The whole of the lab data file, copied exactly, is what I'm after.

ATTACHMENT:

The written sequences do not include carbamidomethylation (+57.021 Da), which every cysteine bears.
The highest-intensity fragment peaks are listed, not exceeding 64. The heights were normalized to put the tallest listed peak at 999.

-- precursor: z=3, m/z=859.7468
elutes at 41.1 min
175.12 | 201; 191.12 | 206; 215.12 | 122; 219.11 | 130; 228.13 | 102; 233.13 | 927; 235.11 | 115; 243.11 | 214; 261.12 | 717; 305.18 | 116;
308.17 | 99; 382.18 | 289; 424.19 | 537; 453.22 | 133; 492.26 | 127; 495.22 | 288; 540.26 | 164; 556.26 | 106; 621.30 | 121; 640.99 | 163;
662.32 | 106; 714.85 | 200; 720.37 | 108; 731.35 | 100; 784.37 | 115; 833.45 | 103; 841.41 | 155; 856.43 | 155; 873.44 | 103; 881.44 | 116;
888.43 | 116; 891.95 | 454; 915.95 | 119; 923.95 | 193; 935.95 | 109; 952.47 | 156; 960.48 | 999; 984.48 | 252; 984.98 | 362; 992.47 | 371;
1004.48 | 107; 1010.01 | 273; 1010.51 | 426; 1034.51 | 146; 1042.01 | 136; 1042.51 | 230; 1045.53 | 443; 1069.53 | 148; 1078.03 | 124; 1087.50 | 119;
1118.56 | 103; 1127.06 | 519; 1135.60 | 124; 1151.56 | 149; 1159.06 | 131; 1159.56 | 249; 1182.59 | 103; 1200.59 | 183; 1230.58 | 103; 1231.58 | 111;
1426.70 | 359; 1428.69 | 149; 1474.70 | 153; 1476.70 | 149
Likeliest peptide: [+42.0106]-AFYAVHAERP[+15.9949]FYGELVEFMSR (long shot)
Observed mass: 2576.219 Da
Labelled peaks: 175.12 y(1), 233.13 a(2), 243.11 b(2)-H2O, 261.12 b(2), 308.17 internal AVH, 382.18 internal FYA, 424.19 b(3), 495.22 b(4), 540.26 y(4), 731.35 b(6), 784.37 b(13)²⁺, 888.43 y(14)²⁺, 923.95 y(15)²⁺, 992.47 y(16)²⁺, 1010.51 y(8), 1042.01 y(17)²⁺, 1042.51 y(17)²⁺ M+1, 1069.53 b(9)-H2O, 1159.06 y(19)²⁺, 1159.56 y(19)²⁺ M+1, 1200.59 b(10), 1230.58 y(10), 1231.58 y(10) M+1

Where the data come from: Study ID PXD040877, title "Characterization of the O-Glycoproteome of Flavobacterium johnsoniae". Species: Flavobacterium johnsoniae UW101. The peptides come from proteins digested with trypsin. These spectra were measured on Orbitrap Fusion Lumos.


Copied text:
The written sequences do not include carbamidomethylation (+57.021 Da), which every cysteine bears.
The highest-intensity fragment peaks are listed, not exceeding 64. The heights were normalized to put the tallest listed peak at 999.

-- precursor: z=3, m/z=859.7468
elutes at 41.1 min
175.12 | 201; 191.12 | 206; 215.12 | 122; 219.11 | 130; 228.13 | 102; 233.13 | 927; 235.11 | 115; 243.11 | 214; 261.12 | 717; 305.18 | 116;
308.17 | 99; 382.18 | 289; 424.19 | 537; 453.22 | 133; 492.26 | 127; 495.22 | 288; 540.26 | 164; 556.26 | 106; 621.30 | 121; 640.99 | 163;
662.32 | 106; 714.85 | 200; 720.37 | 108; 731.35 | 100; 784.37 | 115; 833.45 | 103; 841.41 | 155; 856.43 | 155; 873.44 | 103; 881.44 | 116;
888.43 | 116; 891.95 | 454; 915.95 | 119; 923.95 | 193; 935.95 | 109; 952.47 | 156; 960.48 | 999; 984.48 | 252; 984.98 | 362; 992.47 | 371;
1004.48 | 107; 1010.01 | 273; 1010.51 | 426; 1034.51 | 146; 1042.01 | 136; 1042.51 | 230; 1045.53 | 443; 1069.53 | 148; 1078.03 | 124; 1087.50 | 119;
1118.56 | 103; 1127.06 | 519; 1135.60 | 124; 1151.56 | 149; 1159.06 | 131; 1159.56 | 249; 1182.59 | 103; 1200.59 | 183; 1230.58 | 103; 1231.58 | 111;
1426.70 | 359; 1428.69 | 149; 1474.70 | 153; 1476.70 | 149
Likeliest peptide: [+42.0106]-AFYAVHAERP[+15.9949]FYGELVEFMSR (long shot)
Observed mass: 2576.219 Da
Labelled peaks: 175.12 y(1), 233.13 a(2), 243.11 b(2)-H2O, 261.12 b(2), 308.17 internal AVH, 382.18 internal FYA, 424.19 b(3), 495.22 b(4), 540.26 y(4), 731.35 b(6), 784.37 b(13)²⁺, 888.43 y(14)²⁺, 923.95 y(15)²⁺, 992.47 y(16)²⁺, 1010.51 y(8), 1042.01 y(17)²⁺, 1042.51 y(17)²⁺ M+1, 1069.53 b(9)-H2O, 1159.06 y(19)²⁺, 1159.56 y(19)²⁺ M+1, 1200.59 b(10), 1230.58 y(10), 1231.58 y(10) M+1

Where the data come from: Study ID PXD040877, title "Characterization of the O-Glycoproteome of Flavobacterium johnsoniae". Species: Flavobacterium johnsoniae UW101. The peptides come from proteins digested with trypsin. These spectra were measured on Orbitrap Fusion Lumos.